The Archers' Simon Williams on modern weddings: 'In the good old frugal 1960s, granny made the cake'

Simon Williams
Simon Williams - Andy Lo Po

We all love weddings, don’t we? All that frippery and goodwill and Laurent-Perrier… Or do we? If we’ve somehow not made it on to Harry and Meghan’s guest list, how unhappy are we feeling? The old adage is: ‘Those who matter don’t mind – those who mind don’t matter.’ So let’s remember all the downsides of going to a wedding.

As you set out round the M25 to some dinky village the other side of a humongous traffic jam your heart may well be elsewhere – Lord’s, Wembley, Ascot, a school sports day, the hammock at home.

You had to accept the invitation because they sent a ‘save the date’ e-mail before you had the nous to invent an alibi. Your morning suit still has a whiff of baby sick from a recent christening and has clearly shrunk. You forgot to book a hotel and you’ve lost the toss about driving home. 

The couple opted for honeymoon contributions rather than an actual present, so there can be no recycling of an old vase and no disguising the exact sum you have divvied up. The amount itself will have caused a row: ‘Two hundred pounds! We hardly know them.’

As you arrive at the church, Ben Stokes will be on 99 at Trent Bridge

En route you will debate the whole overblown shenanigans of ‘the wedding industry’. You will remember the good old frugal nuptials of the ’60s: shepherd’s pie and Pomagne; your godmother gave you a toaster and granny made the cake.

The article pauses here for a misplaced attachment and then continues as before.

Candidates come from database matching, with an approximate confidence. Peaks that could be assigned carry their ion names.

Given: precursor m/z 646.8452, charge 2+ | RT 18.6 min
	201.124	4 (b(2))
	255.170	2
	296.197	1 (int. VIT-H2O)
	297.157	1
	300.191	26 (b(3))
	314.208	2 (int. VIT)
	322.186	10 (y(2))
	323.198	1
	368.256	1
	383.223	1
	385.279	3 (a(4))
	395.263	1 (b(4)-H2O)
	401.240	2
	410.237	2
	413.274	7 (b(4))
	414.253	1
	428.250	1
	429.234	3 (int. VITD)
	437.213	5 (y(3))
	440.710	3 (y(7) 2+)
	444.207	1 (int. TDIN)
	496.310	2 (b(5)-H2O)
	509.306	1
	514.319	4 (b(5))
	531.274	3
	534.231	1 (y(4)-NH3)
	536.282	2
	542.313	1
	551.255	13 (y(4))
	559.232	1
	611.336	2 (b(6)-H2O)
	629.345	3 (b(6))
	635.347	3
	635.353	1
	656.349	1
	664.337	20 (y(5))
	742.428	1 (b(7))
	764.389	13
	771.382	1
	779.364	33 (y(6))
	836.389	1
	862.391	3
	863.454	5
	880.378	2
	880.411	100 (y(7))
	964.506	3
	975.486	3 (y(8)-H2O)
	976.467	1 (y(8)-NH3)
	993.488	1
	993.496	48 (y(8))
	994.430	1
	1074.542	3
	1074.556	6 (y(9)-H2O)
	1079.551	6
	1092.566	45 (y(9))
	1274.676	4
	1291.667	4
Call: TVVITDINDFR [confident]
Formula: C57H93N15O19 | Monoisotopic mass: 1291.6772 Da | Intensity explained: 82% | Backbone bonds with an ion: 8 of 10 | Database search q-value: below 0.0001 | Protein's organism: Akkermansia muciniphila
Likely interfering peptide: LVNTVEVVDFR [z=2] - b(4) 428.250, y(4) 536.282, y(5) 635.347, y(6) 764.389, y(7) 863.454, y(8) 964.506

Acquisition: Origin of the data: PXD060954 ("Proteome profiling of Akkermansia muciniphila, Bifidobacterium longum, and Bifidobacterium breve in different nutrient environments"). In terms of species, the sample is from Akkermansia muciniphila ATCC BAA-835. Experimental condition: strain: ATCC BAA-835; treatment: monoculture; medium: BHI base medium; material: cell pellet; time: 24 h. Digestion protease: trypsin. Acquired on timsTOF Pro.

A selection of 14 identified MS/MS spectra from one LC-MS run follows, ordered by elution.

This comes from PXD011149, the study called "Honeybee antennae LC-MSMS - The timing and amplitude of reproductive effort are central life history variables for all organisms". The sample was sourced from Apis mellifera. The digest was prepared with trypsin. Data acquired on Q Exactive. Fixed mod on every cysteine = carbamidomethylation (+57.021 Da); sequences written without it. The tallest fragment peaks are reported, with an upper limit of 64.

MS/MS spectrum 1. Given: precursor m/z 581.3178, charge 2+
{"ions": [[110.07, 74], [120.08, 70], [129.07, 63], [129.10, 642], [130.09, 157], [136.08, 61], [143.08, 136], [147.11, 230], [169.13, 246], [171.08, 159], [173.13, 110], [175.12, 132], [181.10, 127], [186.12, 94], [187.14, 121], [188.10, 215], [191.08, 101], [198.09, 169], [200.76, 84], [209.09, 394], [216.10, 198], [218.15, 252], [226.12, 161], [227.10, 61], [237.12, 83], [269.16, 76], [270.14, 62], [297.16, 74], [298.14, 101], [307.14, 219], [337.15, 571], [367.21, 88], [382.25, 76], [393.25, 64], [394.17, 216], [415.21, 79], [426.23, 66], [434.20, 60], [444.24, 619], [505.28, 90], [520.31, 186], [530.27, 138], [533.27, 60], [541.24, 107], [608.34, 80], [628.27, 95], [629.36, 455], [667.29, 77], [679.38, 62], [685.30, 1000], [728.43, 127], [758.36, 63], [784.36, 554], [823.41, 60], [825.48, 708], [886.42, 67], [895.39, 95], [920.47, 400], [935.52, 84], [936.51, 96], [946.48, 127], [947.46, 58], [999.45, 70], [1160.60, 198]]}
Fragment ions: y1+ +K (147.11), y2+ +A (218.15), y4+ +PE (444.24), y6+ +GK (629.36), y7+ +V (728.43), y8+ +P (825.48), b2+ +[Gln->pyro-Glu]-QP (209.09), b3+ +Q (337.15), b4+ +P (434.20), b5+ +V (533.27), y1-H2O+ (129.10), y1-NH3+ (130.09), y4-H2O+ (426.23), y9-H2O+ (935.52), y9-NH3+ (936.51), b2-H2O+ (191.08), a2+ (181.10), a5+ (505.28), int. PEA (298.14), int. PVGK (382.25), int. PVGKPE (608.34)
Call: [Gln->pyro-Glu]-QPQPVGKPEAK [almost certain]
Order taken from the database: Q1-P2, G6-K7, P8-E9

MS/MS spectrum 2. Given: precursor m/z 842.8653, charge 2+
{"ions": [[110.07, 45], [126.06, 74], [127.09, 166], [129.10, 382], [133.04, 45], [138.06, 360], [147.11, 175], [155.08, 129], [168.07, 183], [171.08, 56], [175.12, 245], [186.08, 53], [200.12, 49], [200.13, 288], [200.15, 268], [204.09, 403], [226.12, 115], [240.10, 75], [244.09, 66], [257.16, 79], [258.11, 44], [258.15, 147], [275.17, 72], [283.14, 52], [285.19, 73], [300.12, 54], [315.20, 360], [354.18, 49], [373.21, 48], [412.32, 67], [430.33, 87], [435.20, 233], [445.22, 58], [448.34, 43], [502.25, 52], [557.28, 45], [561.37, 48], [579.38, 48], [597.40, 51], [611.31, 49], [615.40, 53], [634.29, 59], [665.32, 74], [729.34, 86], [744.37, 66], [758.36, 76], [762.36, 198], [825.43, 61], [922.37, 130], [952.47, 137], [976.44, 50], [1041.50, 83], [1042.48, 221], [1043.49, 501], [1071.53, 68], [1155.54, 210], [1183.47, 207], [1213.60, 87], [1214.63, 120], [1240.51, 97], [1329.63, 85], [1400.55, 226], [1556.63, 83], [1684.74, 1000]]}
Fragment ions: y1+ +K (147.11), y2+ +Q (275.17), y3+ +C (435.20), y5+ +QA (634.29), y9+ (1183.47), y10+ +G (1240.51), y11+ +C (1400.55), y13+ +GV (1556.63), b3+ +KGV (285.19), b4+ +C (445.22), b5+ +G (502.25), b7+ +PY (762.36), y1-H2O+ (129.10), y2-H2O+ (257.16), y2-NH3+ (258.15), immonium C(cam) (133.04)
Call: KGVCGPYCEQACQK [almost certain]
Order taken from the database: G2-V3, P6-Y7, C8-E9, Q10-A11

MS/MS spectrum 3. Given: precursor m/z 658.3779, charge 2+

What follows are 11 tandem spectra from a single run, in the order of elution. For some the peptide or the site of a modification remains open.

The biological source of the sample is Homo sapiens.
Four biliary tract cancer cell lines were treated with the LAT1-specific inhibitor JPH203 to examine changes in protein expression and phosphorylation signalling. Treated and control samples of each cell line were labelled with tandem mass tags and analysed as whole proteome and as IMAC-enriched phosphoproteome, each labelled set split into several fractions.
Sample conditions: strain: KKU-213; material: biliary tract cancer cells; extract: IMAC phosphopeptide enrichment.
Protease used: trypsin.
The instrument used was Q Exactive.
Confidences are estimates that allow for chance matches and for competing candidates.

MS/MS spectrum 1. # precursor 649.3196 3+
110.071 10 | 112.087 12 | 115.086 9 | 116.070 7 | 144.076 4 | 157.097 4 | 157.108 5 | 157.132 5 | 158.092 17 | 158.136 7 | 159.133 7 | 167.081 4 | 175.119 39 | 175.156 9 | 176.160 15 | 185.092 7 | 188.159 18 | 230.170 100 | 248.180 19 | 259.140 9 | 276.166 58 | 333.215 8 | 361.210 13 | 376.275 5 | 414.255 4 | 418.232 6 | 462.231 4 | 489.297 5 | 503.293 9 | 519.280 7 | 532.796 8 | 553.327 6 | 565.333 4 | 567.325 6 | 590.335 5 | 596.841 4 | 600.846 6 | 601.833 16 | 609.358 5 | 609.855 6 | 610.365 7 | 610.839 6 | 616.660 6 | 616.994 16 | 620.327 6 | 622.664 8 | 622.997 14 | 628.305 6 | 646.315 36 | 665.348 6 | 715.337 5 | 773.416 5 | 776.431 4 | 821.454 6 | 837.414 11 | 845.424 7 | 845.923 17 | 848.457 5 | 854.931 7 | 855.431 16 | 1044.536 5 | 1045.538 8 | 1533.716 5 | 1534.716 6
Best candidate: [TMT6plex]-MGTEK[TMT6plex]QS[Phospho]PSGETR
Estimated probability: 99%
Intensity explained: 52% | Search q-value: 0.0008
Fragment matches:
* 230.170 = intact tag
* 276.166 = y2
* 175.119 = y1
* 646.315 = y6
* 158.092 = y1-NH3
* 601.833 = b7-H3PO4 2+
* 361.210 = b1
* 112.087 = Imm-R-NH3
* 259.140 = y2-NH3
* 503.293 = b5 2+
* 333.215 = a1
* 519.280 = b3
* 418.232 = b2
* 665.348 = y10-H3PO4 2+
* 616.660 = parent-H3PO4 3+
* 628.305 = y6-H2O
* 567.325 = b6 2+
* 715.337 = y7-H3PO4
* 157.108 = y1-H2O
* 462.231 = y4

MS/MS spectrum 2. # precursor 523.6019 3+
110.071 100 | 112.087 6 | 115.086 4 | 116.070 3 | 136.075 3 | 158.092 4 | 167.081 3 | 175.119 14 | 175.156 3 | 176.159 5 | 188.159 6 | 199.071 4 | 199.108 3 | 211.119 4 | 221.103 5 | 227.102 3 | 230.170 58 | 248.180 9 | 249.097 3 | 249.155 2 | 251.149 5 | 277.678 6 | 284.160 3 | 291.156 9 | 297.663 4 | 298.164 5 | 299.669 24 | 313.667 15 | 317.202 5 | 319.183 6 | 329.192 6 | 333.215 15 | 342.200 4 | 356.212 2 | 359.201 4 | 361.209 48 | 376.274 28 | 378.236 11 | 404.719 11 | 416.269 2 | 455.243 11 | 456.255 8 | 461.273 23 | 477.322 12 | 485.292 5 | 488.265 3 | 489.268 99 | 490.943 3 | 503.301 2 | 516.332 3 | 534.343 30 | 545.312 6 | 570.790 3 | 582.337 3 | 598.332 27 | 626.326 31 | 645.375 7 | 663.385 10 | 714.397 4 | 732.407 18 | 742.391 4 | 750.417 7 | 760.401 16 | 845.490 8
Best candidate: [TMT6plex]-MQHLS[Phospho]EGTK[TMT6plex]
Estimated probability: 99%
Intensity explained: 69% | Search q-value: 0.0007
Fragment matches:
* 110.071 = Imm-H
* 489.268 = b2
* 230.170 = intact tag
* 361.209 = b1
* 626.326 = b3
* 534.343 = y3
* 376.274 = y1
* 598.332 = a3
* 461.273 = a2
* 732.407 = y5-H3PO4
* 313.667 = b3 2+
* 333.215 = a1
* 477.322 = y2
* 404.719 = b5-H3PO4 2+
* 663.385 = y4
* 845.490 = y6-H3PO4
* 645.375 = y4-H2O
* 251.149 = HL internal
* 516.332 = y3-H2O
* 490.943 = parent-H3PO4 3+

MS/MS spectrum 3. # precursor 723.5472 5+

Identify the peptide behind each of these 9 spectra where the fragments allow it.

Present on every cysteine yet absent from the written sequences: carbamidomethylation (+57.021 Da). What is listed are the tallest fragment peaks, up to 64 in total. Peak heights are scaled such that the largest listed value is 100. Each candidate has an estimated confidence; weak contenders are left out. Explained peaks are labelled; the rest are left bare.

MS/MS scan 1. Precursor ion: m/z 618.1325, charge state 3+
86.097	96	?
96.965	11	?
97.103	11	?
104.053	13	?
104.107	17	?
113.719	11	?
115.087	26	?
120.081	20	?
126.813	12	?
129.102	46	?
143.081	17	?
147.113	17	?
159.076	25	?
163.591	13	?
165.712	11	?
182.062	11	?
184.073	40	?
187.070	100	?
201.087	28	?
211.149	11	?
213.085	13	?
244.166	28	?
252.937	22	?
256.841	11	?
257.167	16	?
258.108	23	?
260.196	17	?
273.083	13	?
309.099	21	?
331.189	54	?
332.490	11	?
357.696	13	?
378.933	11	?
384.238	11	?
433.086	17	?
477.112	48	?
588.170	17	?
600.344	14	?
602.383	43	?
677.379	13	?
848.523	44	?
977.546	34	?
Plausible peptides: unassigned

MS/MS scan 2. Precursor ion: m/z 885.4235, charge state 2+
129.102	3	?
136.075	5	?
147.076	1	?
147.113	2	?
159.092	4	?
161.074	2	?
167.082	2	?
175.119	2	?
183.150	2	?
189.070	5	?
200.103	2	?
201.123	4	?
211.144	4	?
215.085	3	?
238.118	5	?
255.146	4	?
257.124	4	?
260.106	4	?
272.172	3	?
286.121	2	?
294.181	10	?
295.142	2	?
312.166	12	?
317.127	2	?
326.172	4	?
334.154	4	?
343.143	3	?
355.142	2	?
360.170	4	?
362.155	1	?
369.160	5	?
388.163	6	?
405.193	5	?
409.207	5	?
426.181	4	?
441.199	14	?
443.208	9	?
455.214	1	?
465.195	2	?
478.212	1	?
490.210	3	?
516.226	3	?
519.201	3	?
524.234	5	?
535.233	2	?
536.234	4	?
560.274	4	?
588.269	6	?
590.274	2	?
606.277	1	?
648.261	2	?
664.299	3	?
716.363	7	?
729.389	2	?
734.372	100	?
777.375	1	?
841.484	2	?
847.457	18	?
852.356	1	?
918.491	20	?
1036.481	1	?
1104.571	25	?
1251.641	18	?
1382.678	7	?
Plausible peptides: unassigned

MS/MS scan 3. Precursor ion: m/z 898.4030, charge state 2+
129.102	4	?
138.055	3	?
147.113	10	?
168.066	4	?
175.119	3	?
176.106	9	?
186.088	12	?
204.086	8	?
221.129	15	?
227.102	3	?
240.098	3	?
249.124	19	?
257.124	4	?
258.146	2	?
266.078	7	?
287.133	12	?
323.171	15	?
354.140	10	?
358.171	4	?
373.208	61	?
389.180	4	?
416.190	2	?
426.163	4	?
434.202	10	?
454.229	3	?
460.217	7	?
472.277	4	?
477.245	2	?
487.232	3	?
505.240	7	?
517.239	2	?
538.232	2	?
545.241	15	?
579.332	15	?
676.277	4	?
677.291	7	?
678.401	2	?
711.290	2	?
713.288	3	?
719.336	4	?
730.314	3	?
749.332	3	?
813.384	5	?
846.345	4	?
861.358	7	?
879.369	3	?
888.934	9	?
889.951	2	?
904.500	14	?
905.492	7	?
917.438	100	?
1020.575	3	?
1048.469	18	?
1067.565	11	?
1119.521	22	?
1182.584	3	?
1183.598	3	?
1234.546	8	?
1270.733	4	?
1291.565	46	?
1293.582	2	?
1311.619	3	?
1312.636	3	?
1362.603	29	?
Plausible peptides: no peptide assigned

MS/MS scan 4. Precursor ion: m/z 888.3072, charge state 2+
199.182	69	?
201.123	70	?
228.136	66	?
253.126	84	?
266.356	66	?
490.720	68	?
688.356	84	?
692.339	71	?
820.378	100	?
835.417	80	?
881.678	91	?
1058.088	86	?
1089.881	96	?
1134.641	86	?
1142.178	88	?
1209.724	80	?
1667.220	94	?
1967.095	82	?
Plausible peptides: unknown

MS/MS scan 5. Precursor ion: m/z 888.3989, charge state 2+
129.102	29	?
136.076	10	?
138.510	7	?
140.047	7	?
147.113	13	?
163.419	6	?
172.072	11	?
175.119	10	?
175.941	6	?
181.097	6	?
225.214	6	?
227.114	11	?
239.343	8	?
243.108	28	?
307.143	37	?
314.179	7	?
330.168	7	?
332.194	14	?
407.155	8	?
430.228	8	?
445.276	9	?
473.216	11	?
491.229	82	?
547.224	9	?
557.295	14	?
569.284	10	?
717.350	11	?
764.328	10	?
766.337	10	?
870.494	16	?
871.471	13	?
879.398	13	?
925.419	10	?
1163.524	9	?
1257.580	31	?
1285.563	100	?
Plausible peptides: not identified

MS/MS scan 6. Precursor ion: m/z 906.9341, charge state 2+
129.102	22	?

You will have read that a wedding costs at least £40,000, so you’ll discuss all the better things you could do with the money – like buy a speedboat or have a facelift. You will both harrumph about the insanity of hen and stag parties, ‘For heaven’s sake, we never went to Stringfellows dressed as nuns.’

As you arrive at the church, a fourthset tiebreak at Wimbledon will be starting or Ben Stokes will be on 99 at Trent Bridge. One of you will have forgotten something that the other says is not important – like lipstick or a sense of humour.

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In the church you will find lots of people you hoped never to see again, including the head of house who beat you for smoking and someone you’re not sure if you slept with.

The pew will be narrow and hard. A long list of people will waddle up to the pulpit and read an Indian poem about twilight. At the party you’ll be sitting between two finalists for the Crasher of the Year contest and at the other end of the table your partner will be flirting their head off with someone much younger.

My advice is, stay at home in your favourite armchair and channel hop between Wembley and Windsor.

God bless the happy couple and may the best team win.

Simon plays Justin Elliott in The Archers